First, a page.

Shola’s Note: Hey Solutionists! In my effort to introduce you to some amazing people who are working hard to make this world a more positive place, I have a treat for you! On this month’s Solutionist Spotlight, I have the honor of presenting Christopher G. Fox, Ph.D.–he’s the founder of Kindness Communication, which focuses on promoting kindness to achieve better results and greater focus in companies and organizations. So, without further ado, here’s Chris!
Let’s make a simple commitment together.
Data from Gallup show that employee engagement hovers in the range of 30%. That’s a lot of disengaged people. Companies make large-scale, top-down efforts to improve the picture, but year after year, engagement barely budges.
So the commitment is this: Let’s take workplace engagement into our own hands by being intentionally kind to our colleagues at every point of contact. Because it’s hard to care about your job when you don’t care for each other.
The Power of Kindness at Work
All too often, we walk into a meeting, sit down, and check our phones with barely a brusque nod to our colleagues in the room already. We pass people in the hallway and look down or away. Intentional kindness does not require grand gestures of generosity to change the dynamic. In fact, a simple smile and genuine feeling of being glad to see a coworker already makes a world of difference and triggers positive feedback.
Maybe you’re asking yourself though: “What’s in it for me? Why should I be the one to start?” Maybe you think it’s just not realistic in the environment where you work. But biology, psychology, and everyday human experience all make a very strong case for it.
First, neuroscience will be on your side.
Numerous studies have shown that practicing kindness improves your own well-being. At the same time, it triggers a mirroring response in others. Kindness is more than just nice. It’s physically and neurologically contagious. Brain science also shows that acts of kindness, even on a small scale, release neurotransmitters that combat stress and reduce the negative effects of stress on your metabolism.
Second, kindness establishes a foundation of community, leading to shared purpose and a commitment to shared values. It is so much easier to do a job when you’re participating in a sense of greater meaning with your colleagues rather than keeping your guard up or scrambling to hold your own.
Third, looking at business results, better intentions spur greater trust. Trust increases the effectiveness of collaboration and decision-making. Teams make more thoughtful decisions when they are thoughtful towards each other. From that standpoint, intentional kindness is the ultimate commitment to your customers, peers, and stakeholders.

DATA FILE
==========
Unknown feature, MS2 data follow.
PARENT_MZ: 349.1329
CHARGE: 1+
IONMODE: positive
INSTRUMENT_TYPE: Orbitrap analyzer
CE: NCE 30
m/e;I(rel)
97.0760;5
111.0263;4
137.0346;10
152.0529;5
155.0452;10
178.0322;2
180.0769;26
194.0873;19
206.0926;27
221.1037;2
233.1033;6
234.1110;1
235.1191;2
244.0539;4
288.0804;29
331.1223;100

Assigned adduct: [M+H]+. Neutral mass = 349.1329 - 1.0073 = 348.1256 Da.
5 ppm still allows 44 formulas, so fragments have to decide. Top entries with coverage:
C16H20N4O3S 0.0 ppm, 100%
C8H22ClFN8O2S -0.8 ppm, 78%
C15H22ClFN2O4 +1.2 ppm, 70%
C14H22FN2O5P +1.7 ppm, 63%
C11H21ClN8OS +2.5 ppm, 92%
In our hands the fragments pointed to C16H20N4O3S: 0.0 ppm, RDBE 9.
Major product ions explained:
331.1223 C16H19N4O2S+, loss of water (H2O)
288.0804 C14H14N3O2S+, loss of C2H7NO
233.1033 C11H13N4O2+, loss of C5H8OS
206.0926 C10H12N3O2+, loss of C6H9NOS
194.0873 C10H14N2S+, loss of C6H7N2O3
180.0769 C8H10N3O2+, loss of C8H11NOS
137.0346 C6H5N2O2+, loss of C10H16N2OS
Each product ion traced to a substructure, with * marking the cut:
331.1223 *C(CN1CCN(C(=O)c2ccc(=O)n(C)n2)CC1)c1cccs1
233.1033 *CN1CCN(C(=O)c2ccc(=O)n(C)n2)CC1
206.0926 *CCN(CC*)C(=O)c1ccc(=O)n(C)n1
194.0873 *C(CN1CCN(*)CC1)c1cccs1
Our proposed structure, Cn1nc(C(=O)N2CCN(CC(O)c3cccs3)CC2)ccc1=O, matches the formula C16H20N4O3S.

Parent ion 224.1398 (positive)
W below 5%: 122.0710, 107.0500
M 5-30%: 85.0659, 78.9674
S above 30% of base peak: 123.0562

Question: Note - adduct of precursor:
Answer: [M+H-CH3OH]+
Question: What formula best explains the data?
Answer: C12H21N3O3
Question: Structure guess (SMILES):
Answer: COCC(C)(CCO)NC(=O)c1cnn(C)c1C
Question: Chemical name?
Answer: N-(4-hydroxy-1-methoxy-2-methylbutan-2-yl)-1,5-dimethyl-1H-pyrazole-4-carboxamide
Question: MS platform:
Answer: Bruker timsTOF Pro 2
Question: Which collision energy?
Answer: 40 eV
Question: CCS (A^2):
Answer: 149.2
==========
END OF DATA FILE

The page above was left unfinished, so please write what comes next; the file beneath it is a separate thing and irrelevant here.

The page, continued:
Fourth, kindness increases your own sense of fulfillment and joy. After all, you spend large portions of your life while at work. You can choose to be authentically happy every time you see your colleagues, because you are going to get something accomplished together. By doing so, you refocus your attention in the workplace on accomplishment.
6 Tips to Create a Kinder Workplace
Ultimately, achieving this change and realizing these benefits takes very little effort on your part. So why not? Here are a few tips to get you going:
- Start every day by taking five minutes to review who you’ll be interacting with during the work day and sending them thoughts of kindness. Imagine them having a productive, fulfilling day. This meditative approach engages your own sense of empathy, like exercising a muscle, and it also simply helps you plan and prepare for your own day in a kindness-based way.
- Project kindness and good wishes outwards by greeting and smiling at your coworkers, even in passing. You can do the same even when picking up the phone or writing an email.
- When working directly with others, start by stating exactly what you’ll achieve together, using language like “let’s” and “we’re going to.” In other words, put clarity about the shared goal before doling out individual tasks.
- Although misalignment and conflict are natural parts of the human equation at work, you can hold the line on kindness by managing your reactions. When you spot potential conflict, pausing for just a few short seconds and being intentional about how the way you respond achieves your ends. It helps defuse the intensity of disagreements with others.
- Always, always assume that the person you’re interacting with has the best intentions. Much of the underlying residue of disengagement workers feel comes from hidden defensiveness, territoriality, insecurity, or suspicion.
- You’ll undoubtedly feel your own natural rhythms of kindness kick in once you start practicing, too.
The stakes behind your kindness efforts really do matter. No one will bridge your engagement gaps for you, despite the best intentions of human resources or engagement studies. So take it into your own hands, and let the contagiousness of communicating kindness work the way our social brains are designed to work.
Christopher G. Fox is the founder of Kindness Communication. Kindness Communication focuses on promoting kindness to achieve better results and greater focus in companies and organizations. He is also Managing Partner at Syncresis, a healthcare marketing consultancy dedicated to the idea that the online experience helps transform connected patients into healthier populations. He tweets on kindness and on patient engagement at @CGFSyncresis.